EMAIL FROM MYRFNT@YAHOO.COM:
LAST week (Jan. 2, 2006), coming from Honolulu, my Continental flight pilot announced a few minutes before arriving in Guam that our plane would be doused with water (through a water cannon gun salute) upon touchdown by Guam firefighters in honor of a fallen American soldier who died in Iraq and whose remains formed part of the plane’s cargo. For a moment, I noticed many passengers offering prayers for the hero in our midst.
The battle for peace and freedom in Iraq continues to take more and more live each day. Late night of Saturday (Jan. 7, 2006), an Army UH-60 Blackhawk helicopter crashed in northern Iraq (between the cities of Tal Afar and Mosul where the aircraft lents aerial support for the troops from Task Force Band of Brothers), claiming the lives of 12 Americans. The failure was attributed to adverse weather in the area, but authorities were not ruling out the possibility of enemy involvement in the accident. The following day, Sunday (Jan. 8, 2006), five American Marines from the Regimental Combat Team 8, 2nd Marine Division, 2nd Marine Expeditionary Force, were killed in operations against Iraqi insurgents. Estimated to cause the United States around trillion (according to Joseph Stiglitz, a Columbian University professor, former World Bank chief economist, and Nobel Prize winner for economics in 2001, and Linda Bilmes, a Harvard budget expert who jointly wrote a paper on the real cost incurred by the war on Iraq), this current struggle had not only left properties and structures destroyed but likewise bereaved friends, parents, wives, and children of those tasked to defend the great cause in Iraq.
Since this war began in March, 2003, there have been 2,403 coalition deaths — 2,204 Americans, 1 Australian, 98 Britons, 13 Bulgarians, 2 Danes, 2 Dutch, 2 Estonians, 1 Hungarian, 26 Italians, 1 Kazakh, 1 Latvian, 17 Poles, 1 Salvadoran, 3 Slovaks, 11 Spaniards, 2 Thai, and 18 Ukrainians (data as of Jan. 9, 2006). Based on records of monthly American military fatalities since March, 2003, November, 2004, yielded the biggest number of deaths listed at 141, five months after Iraq was handed over on June 29, 2004. It is believed that as many as 48,100 have been wounded in the war, but official records of US troops wounded in action have only been listed at 16,329 according to reports from the Pentagon. As hostilities continue, it is expected that more and more names will be added to this casualty list.
Closer to us, recent death tolls in Iraq recorded two Filipino-American soldiers who died in two separate attacks, namely: (1) Army Sergeant Myla L. Maravillosa who died last December 24, 2005 and (2) Army Specialist Peter J. Navarro who died last December 13, 2005. Sgt. Maravillosa, 24, died of "injuries sustained when Iraqi rebels fired rocketpropelled grenades at the Humvee she was driving in Al Hawija." She became the first female Fil-Am casualty since March, 2003. Maravillosa who hails from Mahaiwa, Hawaii (who migrated to the island in 1997 with her family) was assigned at the Army Reserve’s 203rd Military Intelligence Battalion in 1999 after graduating from high school. Her remains were brought back to the Philippines in Uog, Inabangan, Bohol, where she will be given her formal funeral rites.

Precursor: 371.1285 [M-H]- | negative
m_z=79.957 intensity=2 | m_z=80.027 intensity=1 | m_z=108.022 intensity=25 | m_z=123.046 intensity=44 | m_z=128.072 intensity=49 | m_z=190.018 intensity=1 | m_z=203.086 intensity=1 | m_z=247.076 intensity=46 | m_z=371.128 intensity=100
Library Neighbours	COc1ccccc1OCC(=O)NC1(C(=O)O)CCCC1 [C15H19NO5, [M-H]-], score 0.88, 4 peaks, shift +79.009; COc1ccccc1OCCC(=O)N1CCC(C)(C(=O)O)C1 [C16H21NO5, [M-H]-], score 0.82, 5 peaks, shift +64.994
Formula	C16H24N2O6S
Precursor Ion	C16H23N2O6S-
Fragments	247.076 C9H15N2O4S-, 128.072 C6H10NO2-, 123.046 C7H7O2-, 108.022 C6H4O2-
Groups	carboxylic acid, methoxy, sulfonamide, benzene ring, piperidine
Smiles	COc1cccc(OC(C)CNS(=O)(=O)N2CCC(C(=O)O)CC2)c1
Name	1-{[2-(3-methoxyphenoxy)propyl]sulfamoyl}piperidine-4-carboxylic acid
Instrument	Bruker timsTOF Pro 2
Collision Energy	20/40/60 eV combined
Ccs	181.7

Spc. Navarro, on the other hand, according to the Filipino Reporter – Dec. 30-Jan. 5, 2006 edition, was "among the four soldiers killed in an attack in Taji, Iraq, about 12 miles northwest of Baghdad, and which has been the site of frequent attacks against US forces. He and a group of soldiers were conducting combat operations when an improvised explosive device detonated near their Humvee." Navarro was a member of the Army’s 2nd Battalion, 70th Armor, 3rd Brigade Combat Team, and had been assigned in Iraq since January, 2005. For his valor and heroism, having died in the line of duty, the 23-year-old soldier was awarded three medals: the Good Conduct Medal, the Purple Heart, and the Bronze Star.
We the living should always salute the men and women who have offered their lives for the battle for freedom and democracy in Iraq. The courage and heroism they have displayed will always shine in the hearts of people espousing freedom in whatever chapter of human history. Having died in the pursuit of a noble mission for the greater good of humanity, we recall for these heroes the Biblical teaching from John 15:13, "Greater love has no one than this, than to lay down one’s life for his friends," and the words of the great English playwright and poet William Shakespeare:
Set honour in one eye and death in the other
And I will look on both indifferently
For let the gods so speed me as I love
The name of honour more than I fear death
The honor they have brought themselves and their families will always be remembered as the greatest contribution of man or a woman can offer to the cause for world freedom and peace. We the living are encouraged to contribute our own share.